Agendas for iPad
At a Glance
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Jennifer Landefelds’s Agendas is a tremendous idea with amazing potential: An iPad-based tool for creating interactive meeting agendas, which not only can give your audience an easy way to keep up to speed with your presentation, but offers a beautiful looking agenda and gives meeting attendees the ability to interact with the moderator by asking questions. While the idea behind Agendas is brilliant, the app itself isn’t fleshed out enough yet to make it truly useful.
The concept behind Agendas is pretty clever. You use the Agendas app on your iPad to create a meeting agenda, set a time limit for each segment, and then add agenda items that can include photos, text, and even polls. When you’ve finished creating your agenda you use the Agendas app on your iPad to publish the agenda so that it is available to everyone on your Wi-Fi network. Once published attendees use the app on their iPads to view the agenda, answer poll questions, and post questions for the moderator to answer. Your attendees can take notes within the app as the meeting goes along and when the meeting is over, their copy of Agendas will keep a copy of your agenda with the notes they’ve created.
While this all sounds fantastic, after a few minutes of use, Agenda’s limitations become pretty obvious. First, you have no control over where or how your content appears on an agenda. For example, while you can add photos, text, and polls to each new agenda item, photos always appear first, text second, and polls are always at the end. What’s more, images can’t be resized and you are unable to change any of the font formatting. None of these issues is a deal killer, but offering better formatting options would would make Agendas a much better app.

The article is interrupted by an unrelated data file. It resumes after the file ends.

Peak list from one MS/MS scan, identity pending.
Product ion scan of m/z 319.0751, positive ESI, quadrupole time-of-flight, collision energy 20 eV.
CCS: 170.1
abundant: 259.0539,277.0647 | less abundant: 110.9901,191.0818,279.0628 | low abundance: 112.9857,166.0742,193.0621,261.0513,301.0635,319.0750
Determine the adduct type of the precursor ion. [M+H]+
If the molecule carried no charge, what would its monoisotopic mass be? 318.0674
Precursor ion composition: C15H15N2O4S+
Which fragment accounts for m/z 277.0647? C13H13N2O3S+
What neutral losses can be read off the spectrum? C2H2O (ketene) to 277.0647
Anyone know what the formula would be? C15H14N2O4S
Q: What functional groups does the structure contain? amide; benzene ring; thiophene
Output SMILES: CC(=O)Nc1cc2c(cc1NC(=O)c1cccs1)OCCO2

Agenda’s biggest issue is a practical one: it requires everyone in your meeting to have an iPad and buy a $10 app. That’s a nice idea, especially if you’re on the business end of a $10 app purchase, but the reality is that most people in a meeting aren’t going to have an iPad and those that do probably won’t be willing to fork over a ten-spot just so they can view your agenda. To make the app more useful, the developer needs to consider putting a free Agendas reader on the App Store—an app that will allow attendees to take notes but not create new Agendas (and, possibly, offer up some kind of web browser-based interface that will allow those without an iPad to at least view the Agenda that a moderator has created).
Agendas is an interesting app that has a great deal of potential, but better formatting tools and features that make published agendas available to a broader range of meeting attendees are necessary before it can become a truly useful app.